This week, I started reading Martin Hägglund’s This Life: Secular Faith and Spiritual Freedom (2019). I look forward to returning to the post-Kantian philosopher’s exploration of time each durée I’m working on something else, like writing this Sabbath school commentary. Hägglund is a professor of comparative literature and humanities at Yale University, and he won the discipline’s highest award for this book. The commendation states:
A work of great critical ambition that confronts religion and capitalism, freedom and mortality, threats on the planet, and the history of the left, it projects itself as a bold secular sermon and posits a radical morality for our times. Readers cannot remain indifferent: the notion of secular faith here presented will ruffle many feathers across the political spectrum. It is a work of literary criticism, with readings of Dante, Proust, and Knausgaard, and it is a work of philosophy, with readings of Augustine and Kierkegaard inspired by an original interpretation of Heidegger and, at its heart, it is a new thinking of existence in time. It is simultaneously a radical (and practical) case for democratic socialism, arrived at by a powerful juxtaposition of Karl Marx and Martin Luther King, Jr. It is also a work of what is sometimes called wisdom literature, speaking as it does with extraordinary directness and success to the general reader about the ever-timely question of how to live. It is a book against which alternative life projections must be measured. Balancing its bold universalism with a case in favor of modesty and sensitivity to the finitude of all human identities and projects, This Life is absolutely unique.
The beautifully written book is also breathing new life into an old friend for me: C.S. Lewis. Exploring his 1960 book A Grief Observed, on the death of Lewis’s wife Joy Davidman, Hägglund observes the following about the mourning man. “In contrast to his religious faith in eternity, Lewis describes a passionate commitment to a finite life. . . . Love is not something that can take place in an instant. Rather, love expresses a commitment to caring for another person across time. The temporality of such love is not merely an unavoidable condition; it is intrinsic to the positive qualities of being with the beloved. In loving another, one cherishes a projected future, the repetition of acts, and the ongoing time of living together. It is the end of such a temporal life that one mourns when the beloved is lost. And as Lewis makes clear, the hope for eternity is not a consolation. Even if the hope for eternity is fulfilled, it would not bring back the life they shared together.” Here Hägglund shares a profound quote from Lewis about the depth of grief that surpasses popular religious understanding. Surprisingly, this week so does the Adult Bible Study Guide. “Not that I am (I think) in much danger of ceasing to believe in God. The real danger is of coming to believe such dreadful things about Him. The conclusion I dread is not ‘So there’s no God after all,’ but ‘So this is what God’s really like.’ ”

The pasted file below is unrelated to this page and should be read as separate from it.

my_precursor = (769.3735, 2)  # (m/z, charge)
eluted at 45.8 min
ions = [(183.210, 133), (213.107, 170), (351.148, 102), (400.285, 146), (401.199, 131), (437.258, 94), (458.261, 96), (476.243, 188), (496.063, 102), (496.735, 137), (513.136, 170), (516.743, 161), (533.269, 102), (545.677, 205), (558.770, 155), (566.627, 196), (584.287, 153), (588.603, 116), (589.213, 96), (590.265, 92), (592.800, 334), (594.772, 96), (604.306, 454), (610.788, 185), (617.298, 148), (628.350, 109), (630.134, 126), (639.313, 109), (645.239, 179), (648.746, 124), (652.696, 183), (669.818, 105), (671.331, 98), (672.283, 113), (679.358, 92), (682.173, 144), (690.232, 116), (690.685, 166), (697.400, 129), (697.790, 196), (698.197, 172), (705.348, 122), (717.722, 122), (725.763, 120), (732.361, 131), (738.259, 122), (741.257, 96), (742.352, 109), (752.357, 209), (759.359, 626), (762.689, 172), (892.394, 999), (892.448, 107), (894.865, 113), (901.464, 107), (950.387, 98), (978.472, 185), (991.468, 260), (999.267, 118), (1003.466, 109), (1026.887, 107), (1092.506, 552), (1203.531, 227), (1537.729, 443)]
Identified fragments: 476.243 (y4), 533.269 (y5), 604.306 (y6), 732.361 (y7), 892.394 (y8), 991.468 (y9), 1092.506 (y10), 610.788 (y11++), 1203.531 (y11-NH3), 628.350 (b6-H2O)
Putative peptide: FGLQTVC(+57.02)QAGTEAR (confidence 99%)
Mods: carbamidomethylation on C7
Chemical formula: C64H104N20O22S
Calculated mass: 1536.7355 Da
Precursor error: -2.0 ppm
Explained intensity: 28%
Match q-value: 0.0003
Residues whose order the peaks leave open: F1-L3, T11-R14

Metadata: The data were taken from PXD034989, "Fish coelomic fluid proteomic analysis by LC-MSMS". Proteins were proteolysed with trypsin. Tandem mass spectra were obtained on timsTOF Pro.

The lesson continues its theodical quest and offers, perhaps, helpful answers for some. But this weekend, I’m in the mood to immerse myself in the questions that Hägglund and Lewis raise about life and the temporal. Speaking of a good time, I’ve enjoyed this online audio version of Lewis’s A Grief Observed, as well as a good 13-minute video essay exploring Shadowlands (1993), Richard Attenborough’s film version of Lewis’s book.
Alexander Carpenter is executive editor of Spectrum
Title image: Among the Sierra Nevada, California, Albert Bierstadt, 1868 (public domain).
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